Home » London Attractions » A Short Guide to Sadler’s Wells

A Short Guide to Sadler’s Wells


Sadler’s Wells Theatre is a performing arts venue located in Islington. Sadler’s Wells is renowned as one of the world’s leading dance venues staging productions for visiting companies and producing shows with a number of associated artists and companies. The present day Sadler’s Wells theatre has a 1,500 seat main auditorium and the Lilian Baylis Studio and also runs the Peacock Theatre in the West End.

800px-Sadlers_Wells_Theatre_edited 1808

Sadler’s Wells 1808

The modern façade of the present theatre gives little indication of the remarkable history of Sadler’s Wells which goes back to the 17th century. Richard Sadler opened the first theatre in 1683, on a site that also had ‘medicinal’ springs, thereafter Sadler’s Wells began to gain a famous reputation for both water and for music which attracted a wealthy  clientele. However by the early 18th century, the quality of the clientele had declined and the theatre began to become notorious for its ‘debauchery’. The next reincarnation of the theatre opened in 1765 and during the early 19th century, attracted some of the great actors and comedians of the time including Edmund Kean and Joseph Grimaldi and later began to present successful adaptations of popular novels of the time, such as A Christmas Carol. Shakespeare Plays also began to be produced before the late 19th century saw the theatre condemned as dangerous in 1878. A new theatre open on the site opened in 1879, which became a music hall and then a cinema before becoming increasingly run-down and closed in 1915.


Sadler’s Wells 1879

In 1925 the proprietor of the Old Vic theatre, Lilian Baylis seeking to expand her opera and drama productions and set up a charitable foundation to buy Sadler’s Wells for the nation. The appeal committee included several influential figures including Winston Churchill and G. K Chesterton helped to raise enough money to buy the theatre and the theatre reopened in 1931 with its own Sadler’s Wells Ballet School and the Vic-Wells Ballet. Sadler’s Wells connection with various ballet companies attracted many of the greatest dancers to the Sadler’s Wells stage.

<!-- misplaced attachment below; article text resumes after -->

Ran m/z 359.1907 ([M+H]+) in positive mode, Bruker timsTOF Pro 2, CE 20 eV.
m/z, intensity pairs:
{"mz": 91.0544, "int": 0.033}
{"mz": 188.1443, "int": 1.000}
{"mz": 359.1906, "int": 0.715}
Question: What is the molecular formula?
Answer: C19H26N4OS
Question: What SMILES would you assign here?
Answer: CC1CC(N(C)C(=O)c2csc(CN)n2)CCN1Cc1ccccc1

From the 1970s, Sadler’s Wells began to put on a diverse range of productions with performers from all over the world and in 1988, the Lilian Baylis Theatre opened. The 1990s saw the demolition of the old theatre and a new £54 million theatre which received a considerable sum from National Lottery funding. The new theatre was able to accommodate much larger companies and productions which enable Sadler’s Wells   to develop its reputation for working with some of the best dance groups and choreographers in the world. Michael Nunn, Matthew Bourne, Wayne McGregor, Akram Khan, Sidi Larbi Cherkaoui and Russell Maliphant have all produced some of their best work for Sadler’s Wells in recent years.


Sadler’s Wells offers cutting edge, world-class contemporary dance with great value for money ticket prices. Some of the most exciting productions in Dance are often premiered at the theatre before moving into the West End.

For more information, visit the Sadler’s Wells website here

London Visitors is the official blog for the Visiting London Guide .com website. The website was developed to bring practical advice and latest up to date news and reviews of events in London.
Since our launch in January 2014, we have attracted thousands of readers each month, the site is constantly updated.
We have sections on Museums and Art Galleries, Transport, Food and Drink, Places to Stay, Security, Music, Sport, Books and many more.
There are also hundreds of links to interesting articles on our blog.
To find out more visit the website

Leave a Reply

Fill in your details below or click an icon to log in:

WordPress.com Logo

You are commenting using your WordPress.com account. Log Out /  Change )

Twitter picture

You are commenting using your Twitter account. Log Out /  Change )

Facebook photo

You are commenting using your Facebook account. Log Out /  Change )

Connecting to %s

This site uses Akismet to reduce spam. Learn how your comment data is processed.

Follow me on Twitter


Enter your email address to follow this blog and receive notifications of new posts by email.

%d bloggers like this: